Resources for Latin American: Research Recent Acquisitions

Center for Research Libraries contributors:

The Center recently acquired a significant corpus of Latin American scholarly materials. Listed below are noteworthy acquisitions in key areas: history and culture, social and economic history, and politics, as well as new holdings of newspapers and dissertations on a range of subjects. As a convenience, OCLC record numbers are furnished as reference to more complete bibliographic information.

History and Culture

Latin American History and Culture: An Archival Record Series IV: The Mexican Rare Monograph Collection, 1548-1890: From the Holdings of the Sutro Library of the California State Library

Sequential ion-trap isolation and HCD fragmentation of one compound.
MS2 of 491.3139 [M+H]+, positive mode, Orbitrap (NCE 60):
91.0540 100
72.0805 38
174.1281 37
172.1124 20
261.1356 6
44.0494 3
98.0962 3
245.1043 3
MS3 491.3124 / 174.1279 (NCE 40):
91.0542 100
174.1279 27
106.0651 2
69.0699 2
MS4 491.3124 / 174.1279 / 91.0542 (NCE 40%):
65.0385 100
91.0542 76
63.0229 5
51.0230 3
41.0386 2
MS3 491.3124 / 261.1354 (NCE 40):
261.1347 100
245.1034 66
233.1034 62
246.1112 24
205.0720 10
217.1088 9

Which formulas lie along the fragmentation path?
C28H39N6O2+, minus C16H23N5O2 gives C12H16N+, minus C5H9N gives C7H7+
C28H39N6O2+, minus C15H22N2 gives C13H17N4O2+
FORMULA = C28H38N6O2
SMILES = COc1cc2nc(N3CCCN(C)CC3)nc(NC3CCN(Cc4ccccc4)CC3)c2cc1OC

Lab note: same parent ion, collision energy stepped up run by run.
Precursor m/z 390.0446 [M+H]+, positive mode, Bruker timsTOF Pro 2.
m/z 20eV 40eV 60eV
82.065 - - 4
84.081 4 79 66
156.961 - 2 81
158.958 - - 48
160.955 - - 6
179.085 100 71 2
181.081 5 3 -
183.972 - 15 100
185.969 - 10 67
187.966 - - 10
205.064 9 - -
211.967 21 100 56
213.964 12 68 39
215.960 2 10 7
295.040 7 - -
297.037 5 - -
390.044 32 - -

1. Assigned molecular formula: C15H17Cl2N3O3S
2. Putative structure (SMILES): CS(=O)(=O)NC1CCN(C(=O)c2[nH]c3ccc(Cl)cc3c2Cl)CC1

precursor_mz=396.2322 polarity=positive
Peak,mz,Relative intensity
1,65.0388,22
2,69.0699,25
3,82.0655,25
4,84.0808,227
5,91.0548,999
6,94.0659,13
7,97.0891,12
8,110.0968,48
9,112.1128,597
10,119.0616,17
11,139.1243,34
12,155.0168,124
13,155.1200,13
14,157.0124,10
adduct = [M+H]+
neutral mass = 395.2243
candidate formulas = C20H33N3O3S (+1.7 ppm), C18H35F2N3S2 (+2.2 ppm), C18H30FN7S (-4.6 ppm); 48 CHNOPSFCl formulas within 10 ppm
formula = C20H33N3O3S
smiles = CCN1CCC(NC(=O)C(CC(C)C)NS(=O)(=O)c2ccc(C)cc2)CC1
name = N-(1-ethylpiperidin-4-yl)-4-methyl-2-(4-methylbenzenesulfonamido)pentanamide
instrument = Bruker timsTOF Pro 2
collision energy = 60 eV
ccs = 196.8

The Mexican Rare Monograph Collection, 1548-1890 is one of the largest Mexican book collections in North America. Held by the Sutro Library Mexican Collection of the California State Library, the collection contains more than 3,000 pre-1900 imprints covering a vast range of topics. In the field of economics, there are works on commerce, finance, and taxation policy; publications on government that cover national and state policy and politics; and legal materials that address criminal justice, public welfare, inheritance, and litigation. There also is a large number of titles on Mexican Indian cultures and their religious and social mores, and a good representation of early Mexican materials in the fields of language and literature.

The Sutro Library Mexican Collection is of immense value for research on the history of Mexican culture, religion, and politics. It is noteworthy for having remained intact and relatively unused since its purchase in 1889. As a consequence, the collection offers opportunities for research in areas that are often diminished in collections that have been disaggregated.